We have sheep around here, and the herders stay with the flock in small TT. It seems every couple years one dies from CO poisoning from heating their TT this way.
Good point! Now I'm afraid to heat up my Ramen Noodles...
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Old 11-06-2014, 09:18 AM   #13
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Thanks everyone!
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Old 11-06-2014, 09:30 AM   #14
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Good point! Now I'm afraid to heat up my Ramen Noodles...
Ramen noodles are dangerous and contribute to premature death for whole differnt set of reasons -- but I do enjoy a big bowl of ramen on a cold day. :-)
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Old 11-06-2014, 12:54 PM   #15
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Since CO is heavier than air, would the draw from the overhead range fan be enough to essentially vacuum up the CO gasses while using the oven/burners?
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Old 11-06-2014, 02:09 PM   #16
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Under normal circumstances, CO is actually slightly lighter than air, so with normal cooking on your stove and in your oven any products of incomplete combustion(CO) would be exhausted with your hood fan.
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Old 11-07-2014, 12:23 PM   #17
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Under normal circumstances, CO is actually slightly lighter than air, so with normal cooking on your stove and in your oven any products of incomplete combustion(CO) would be exhausted with your hood fan.
provided you have the outside vent unlatched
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Old 11-10-2014, 04:58 PM   #18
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Update on the Weekend:

This was actually a Football tailgate weekend. I ended up bringing an extra battery and used some jumper cables to wire the batteries in parallel. Only had to run the heater before bed and early morning. No shortage of power for the weekend.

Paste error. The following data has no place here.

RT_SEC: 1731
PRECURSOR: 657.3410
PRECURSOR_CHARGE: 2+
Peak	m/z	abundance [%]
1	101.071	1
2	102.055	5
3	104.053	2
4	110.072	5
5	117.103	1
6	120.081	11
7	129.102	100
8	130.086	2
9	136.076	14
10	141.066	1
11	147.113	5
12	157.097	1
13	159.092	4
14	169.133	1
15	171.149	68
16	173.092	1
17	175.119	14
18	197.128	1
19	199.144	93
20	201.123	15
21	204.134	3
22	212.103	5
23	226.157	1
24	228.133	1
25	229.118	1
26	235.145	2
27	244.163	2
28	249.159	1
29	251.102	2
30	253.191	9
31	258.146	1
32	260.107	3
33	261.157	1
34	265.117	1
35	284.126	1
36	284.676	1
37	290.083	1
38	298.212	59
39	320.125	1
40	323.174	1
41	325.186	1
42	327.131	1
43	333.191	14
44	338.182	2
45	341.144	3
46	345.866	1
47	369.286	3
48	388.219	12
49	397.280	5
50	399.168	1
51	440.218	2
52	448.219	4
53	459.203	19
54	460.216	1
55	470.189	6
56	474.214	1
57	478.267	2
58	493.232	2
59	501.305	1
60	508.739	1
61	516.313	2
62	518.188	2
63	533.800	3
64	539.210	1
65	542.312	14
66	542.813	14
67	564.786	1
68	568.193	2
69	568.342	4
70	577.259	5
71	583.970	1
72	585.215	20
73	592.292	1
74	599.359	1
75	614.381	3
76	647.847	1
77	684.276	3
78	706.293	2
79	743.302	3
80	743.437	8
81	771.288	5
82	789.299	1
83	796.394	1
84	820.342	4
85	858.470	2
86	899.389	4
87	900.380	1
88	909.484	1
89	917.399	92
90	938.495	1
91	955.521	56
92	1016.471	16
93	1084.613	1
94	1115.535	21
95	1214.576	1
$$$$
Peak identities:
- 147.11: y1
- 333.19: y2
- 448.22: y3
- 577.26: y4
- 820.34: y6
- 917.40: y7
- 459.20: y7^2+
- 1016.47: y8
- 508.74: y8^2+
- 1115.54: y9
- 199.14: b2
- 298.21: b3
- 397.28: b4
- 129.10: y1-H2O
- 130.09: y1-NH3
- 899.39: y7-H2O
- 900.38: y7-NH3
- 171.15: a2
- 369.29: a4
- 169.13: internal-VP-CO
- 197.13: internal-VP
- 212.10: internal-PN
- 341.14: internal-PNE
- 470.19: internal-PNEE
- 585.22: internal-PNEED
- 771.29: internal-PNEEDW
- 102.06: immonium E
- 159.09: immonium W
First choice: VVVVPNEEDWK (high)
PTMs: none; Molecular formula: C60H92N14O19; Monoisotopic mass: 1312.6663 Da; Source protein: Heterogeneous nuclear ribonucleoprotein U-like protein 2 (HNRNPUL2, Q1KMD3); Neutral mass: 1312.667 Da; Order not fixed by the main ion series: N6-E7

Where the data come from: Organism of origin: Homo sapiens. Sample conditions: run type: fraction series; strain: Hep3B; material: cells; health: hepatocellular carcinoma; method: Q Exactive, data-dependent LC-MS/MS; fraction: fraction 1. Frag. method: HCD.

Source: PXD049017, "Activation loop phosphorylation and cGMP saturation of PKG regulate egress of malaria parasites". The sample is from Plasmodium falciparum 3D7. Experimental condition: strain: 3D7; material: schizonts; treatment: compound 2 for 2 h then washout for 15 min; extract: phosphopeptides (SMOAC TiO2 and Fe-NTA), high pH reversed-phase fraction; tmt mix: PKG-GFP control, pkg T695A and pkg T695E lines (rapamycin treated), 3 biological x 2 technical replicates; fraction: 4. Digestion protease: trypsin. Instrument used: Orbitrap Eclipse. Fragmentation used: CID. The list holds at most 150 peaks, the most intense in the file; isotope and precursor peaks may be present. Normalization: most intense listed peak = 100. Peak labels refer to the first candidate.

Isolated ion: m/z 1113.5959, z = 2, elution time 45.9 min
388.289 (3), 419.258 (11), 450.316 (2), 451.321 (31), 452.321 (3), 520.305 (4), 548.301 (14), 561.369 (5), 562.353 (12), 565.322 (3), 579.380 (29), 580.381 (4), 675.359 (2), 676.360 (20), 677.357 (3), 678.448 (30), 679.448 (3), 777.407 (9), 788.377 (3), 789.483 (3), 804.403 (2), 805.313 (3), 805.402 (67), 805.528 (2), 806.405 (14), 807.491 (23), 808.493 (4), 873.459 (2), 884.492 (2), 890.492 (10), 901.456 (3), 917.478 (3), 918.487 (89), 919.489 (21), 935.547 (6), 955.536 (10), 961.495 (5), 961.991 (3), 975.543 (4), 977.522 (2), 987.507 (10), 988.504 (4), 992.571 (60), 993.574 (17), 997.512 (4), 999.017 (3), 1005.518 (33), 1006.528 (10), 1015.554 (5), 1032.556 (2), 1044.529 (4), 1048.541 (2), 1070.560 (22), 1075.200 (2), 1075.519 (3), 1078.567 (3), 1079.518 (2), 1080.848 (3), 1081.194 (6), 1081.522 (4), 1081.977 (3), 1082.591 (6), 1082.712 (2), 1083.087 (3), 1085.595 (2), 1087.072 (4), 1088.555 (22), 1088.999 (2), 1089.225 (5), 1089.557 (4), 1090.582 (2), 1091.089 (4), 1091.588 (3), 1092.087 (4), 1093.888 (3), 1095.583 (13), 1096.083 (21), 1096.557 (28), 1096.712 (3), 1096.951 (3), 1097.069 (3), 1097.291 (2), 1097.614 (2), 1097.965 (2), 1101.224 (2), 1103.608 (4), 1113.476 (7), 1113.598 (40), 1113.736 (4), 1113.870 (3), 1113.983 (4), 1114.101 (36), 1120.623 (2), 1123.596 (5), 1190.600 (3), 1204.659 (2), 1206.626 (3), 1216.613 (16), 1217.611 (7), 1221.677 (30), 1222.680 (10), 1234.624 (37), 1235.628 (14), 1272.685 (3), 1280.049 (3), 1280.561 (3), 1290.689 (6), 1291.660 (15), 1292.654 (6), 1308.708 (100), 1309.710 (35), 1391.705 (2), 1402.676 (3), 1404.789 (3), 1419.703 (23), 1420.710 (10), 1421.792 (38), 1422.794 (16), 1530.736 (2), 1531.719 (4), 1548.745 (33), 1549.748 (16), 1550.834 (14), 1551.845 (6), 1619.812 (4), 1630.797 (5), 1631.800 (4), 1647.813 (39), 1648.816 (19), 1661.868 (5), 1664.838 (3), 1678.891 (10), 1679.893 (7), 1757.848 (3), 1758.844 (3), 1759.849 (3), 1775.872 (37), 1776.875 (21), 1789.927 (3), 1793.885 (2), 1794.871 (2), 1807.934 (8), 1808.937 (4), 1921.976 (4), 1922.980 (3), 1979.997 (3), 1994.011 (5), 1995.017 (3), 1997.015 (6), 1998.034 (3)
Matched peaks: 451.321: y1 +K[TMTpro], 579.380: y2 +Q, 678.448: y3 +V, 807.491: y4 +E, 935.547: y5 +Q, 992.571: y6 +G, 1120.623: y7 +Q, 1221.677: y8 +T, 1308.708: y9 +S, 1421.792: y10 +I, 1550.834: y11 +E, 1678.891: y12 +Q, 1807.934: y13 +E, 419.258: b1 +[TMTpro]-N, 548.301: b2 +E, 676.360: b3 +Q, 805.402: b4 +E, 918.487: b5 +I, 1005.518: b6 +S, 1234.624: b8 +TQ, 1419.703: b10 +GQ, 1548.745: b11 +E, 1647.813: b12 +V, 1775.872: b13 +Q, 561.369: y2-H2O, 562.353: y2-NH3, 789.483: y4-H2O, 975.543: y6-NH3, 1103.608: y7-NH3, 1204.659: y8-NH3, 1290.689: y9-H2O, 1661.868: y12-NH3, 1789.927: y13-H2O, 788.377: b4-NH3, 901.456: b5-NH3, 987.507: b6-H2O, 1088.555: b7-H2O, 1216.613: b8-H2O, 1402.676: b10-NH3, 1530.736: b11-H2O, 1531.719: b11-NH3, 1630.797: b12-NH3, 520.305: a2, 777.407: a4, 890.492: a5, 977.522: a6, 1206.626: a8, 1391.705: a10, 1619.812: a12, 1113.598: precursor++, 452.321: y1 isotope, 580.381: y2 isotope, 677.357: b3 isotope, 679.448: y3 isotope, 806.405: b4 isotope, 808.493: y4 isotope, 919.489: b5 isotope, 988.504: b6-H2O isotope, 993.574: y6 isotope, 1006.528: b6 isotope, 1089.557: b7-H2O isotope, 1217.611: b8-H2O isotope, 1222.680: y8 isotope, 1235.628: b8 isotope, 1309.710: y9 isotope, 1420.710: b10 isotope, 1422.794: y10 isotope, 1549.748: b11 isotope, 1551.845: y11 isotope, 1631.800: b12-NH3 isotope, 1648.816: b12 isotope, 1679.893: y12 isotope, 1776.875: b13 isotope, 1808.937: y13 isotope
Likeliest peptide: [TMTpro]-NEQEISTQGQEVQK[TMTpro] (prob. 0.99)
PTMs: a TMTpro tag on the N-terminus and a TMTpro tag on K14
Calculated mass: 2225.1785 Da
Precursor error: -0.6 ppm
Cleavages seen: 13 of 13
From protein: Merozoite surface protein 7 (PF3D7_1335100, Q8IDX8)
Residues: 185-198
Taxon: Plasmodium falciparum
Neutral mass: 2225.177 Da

Thanks for all your input!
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Old 03-04-2015, 07:37 PM   #19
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My old Suburban has two batteries, even though it is a gas job. When I used it as a TV, i would isolate the second battery when I parked, and didn't have to worry if I ran the two TT batteries and the primary TV battery down. Our new Ford F150 has only one battery, but doesn't supply juice to the trailer when the key is off, so I guess it is "isolated" when boondocking as well.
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Old 03-05-2015, 09:53 AM   #20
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If you set the furnace a bit high you might not even make 1 night.
Its just great being woken up at 5 in the morning with the propane alarm beeping cause the battery is flat.
ABSOLUTELY - nothing worse than that alarm! On our 3rd shakedown trip we were beach boondocking ~ the nights were into the 40s and very damp, so we ran the furnace at 65. At 5am the alarm blasted - the dog launched onto the bed (claws extended), I launched myself out the door barefoot and in my PJs, and DH had to focus and troubleshoot while still half-asleep. Of course, we couldn't brew coffee and the place was freezing so we just packed-up and headed home! That one miserable experience propelled us into purchasing (2) generators. SO ... it is HIGHLY suggested you borrow or rent a generator 'just in case' and run it during the day to charge-up.